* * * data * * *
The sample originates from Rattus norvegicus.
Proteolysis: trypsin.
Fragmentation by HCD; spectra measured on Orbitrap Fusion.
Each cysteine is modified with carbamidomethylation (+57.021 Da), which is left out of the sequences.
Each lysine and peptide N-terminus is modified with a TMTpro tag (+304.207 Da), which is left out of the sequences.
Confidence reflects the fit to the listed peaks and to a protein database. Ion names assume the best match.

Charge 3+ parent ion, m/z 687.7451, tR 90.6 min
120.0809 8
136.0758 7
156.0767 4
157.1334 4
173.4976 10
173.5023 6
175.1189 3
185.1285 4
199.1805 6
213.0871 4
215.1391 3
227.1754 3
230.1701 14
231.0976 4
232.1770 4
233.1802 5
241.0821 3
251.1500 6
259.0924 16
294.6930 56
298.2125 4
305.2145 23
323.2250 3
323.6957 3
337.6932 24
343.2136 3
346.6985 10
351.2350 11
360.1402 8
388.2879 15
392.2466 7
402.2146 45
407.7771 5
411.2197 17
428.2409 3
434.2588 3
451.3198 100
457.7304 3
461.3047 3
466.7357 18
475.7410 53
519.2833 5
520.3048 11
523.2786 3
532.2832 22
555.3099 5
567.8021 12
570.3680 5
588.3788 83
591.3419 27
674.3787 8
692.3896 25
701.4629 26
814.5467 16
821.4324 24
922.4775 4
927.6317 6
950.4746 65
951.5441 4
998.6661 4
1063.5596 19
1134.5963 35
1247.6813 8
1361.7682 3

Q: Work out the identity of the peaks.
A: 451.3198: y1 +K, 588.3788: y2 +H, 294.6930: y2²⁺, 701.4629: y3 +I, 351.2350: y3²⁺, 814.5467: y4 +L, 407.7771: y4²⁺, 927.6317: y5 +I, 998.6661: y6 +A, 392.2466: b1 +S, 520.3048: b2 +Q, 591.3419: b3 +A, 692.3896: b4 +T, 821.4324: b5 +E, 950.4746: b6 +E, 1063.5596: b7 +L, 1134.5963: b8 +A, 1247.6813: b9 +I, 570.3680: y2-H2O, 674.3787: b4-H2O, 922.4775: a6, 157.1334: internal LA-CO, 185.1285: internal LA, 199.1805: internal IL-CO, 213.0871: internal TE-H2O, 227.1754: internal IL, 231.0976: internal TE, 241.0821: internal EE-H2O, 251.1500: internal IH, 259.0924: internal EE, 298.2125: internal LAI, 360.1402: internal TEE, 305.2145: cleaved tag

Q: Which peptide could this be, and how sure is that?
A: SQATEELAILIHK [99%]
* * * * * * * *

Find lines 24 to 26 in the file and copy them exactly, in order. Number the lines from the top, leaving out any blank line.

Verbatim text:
241.0821 3
251.1500 6
259.0924 16